Background: Spinal muscular atrophy (SMA) is the most common neuromuscular autosomal recessive disorder. The American College of Medical Genetics has recently recommended routine carrier screening for SMA because of the high carrier frequency (1 in 25-50) as well as the severity of that genetic disease. Large studies are needed to determine the feasibility, benefits, and costs of such a program. Methods and Findings: This is a prospective population-based cohort study of 107,611 pregnant women from 25 counties in Taiwan conducted during the period January 2005 to June 2009. A three-stage screening program was used: (1) pregnant women were tested for SMA heterozygosity; (2) if the mother was determined to be heterozygous for SMA (carrier status), the paternal partner was then tested; (3) if both partners were SMA carriers, prenatal diagnostic testing was performed. During the study period, a total of 2,262 SMA carriers with one copy of the SMN1 gene were identified among the 107,611 pregnant women that were screened. The carrier rate was approximately 1 in 48 (2.10%). The negative predictive value of DHPLC coupled with MLPA was 99.87%. The combined method could detect approximately 94% of carriers because most of the cases resulted from a common single deletion event. In addition, 2,038 spouses were determined to be SMA carriers. Among those individuals, 47 couples were determined to be at high risk for having offspring with SMA. Prenatal diagnostic testing was performed in 43 pregnant women (91.49%) and SMA was diagnosed in 12 (27.91%) fetuses. The prevalence of SMA in our population was 1 in 8,968. Conclusion: The main benefit of SMA carrier screening is to reduce the burden associated with giving birth to an affected child. In this study, we determined the carrier frequency and genetic risk and provided carrier couples with genetic services, knowledge, and genetic counseling.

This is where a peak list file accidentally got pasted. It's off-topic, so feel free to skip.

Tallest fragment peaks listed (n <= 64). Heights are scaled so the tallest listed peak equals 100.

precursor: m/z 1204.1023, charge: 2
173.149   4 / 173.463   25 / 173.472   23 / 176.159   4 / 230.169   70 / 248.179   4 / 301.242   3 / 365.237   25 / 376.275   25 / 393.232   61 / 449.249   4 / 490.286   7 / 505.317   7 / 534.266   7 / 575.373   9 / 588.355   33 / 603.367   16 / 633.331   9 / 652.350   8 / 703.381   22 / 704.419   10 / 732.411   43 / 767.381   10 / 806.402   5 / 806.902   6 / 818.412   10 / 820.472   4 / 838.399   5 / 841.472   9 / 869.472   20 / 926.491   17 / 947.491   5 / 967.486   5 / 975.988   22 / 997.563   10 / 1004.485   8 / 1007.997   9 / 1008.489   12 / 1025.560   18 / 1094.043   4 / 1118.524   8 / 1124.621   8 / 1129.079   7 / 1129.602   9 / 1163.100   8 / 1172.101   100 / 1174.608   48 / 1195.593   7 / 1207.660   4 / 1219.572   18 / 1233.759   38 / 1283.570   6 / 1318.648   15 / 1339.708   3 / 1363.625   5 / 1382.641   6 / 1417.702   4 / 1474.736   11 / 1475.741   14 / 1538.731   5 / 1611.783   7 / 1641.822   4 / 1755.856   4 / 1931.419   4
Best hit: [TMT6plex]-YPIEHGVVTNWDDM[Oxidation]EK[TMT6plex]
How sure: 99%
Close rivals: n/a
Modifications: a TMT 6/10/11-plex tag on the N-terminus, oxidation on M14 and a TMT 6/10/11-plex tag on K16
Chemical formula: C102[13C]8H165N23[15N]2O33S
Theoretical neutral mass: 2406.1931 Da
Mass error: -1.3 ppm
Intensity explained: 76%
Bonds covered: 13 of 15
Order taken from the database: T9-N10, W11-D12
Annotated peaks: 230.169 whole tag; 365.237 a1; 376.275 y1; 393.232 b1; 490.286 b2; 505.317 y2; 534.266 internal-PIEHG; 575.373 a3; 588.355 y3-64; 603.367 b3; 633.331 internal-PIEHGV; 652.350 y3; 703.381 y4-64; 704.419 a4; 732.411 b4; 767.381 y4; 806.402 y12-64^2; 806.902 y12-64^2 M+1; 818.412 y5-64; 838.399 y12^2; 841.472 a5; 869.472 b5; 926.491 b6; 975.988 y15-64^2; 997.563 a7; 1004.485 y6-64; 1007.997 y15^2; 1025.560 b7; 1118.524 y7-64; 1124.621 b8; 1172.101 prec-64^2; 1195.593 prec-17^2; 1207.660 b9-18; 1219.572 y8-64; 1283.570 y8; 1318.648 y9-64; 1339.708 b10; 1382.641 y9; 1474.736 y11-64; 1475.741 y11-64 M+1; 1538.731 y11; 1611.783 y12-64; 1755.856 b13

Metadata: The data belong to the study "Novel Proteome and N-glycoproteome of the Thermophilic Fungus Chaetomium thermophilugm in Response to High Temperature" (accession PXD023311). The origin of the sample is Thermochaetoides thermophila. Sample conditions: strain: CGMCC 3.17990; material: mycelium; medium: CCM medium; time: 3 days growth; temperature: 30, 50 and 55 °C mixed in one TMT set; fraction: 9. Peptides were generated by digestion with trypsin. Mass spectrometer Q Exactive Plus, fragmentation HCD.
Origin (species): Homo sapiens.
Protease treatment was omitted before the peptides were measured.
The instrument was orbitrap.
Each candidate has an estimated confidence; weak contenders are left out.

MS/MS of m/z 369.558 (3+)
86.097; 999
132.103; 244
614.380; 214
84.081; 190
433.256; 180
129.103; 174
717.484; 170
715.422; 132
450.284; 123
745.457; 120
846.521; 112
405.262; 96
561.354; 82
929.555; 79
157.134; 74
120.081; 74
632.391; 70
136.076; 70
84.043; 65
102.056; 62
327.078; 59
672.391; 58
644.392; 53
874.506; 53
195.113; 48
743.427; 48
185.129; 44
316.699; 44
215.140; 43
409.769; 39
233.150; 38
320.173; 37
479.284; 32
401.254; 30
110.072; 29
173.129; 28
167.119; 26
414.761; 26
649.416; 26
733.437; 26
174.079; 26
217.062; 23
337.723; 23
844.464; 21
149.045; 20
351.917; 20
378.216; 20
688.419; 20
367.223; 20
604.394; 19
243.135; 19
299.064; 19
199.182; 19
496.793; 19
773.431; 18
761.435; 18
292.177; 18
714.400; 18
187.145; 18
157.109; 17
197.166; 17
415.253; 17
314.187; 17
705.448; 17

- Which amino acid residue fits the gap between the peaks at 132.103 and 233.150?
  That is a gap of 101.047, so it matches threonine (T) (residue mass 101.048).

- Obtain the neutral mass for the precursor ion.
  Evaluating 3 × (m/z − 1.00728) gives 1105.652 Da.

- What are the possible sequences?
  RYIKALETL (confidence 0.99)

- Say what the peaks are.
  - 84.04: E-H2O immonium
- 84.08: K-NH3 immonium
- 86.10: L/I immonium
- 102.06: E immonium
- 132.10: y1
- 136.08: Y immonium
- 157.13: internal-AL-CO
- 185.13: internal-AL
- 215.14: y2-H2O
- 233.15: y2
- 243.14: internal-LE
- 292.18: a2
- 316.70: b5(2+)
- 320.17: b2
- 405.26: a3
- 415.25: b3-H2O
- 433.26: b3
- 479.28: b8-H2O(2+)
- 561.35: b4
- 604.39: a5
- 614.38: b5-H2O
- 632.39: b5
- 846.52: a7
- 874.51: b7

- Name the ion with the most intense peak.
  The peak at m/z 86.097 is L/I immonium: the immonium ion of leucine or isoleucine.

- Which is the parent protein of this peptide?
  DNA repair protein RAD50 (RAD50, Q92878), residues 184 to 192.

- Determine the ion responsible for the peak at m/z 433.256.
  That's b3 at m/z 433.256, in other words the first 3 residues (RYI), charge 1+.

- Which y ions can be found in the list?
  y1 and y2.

ASJC Scopus subject areas
- Biochemistry, Genetics and Molecular Biology(all)
- Agricultural and Biological Sciences(all)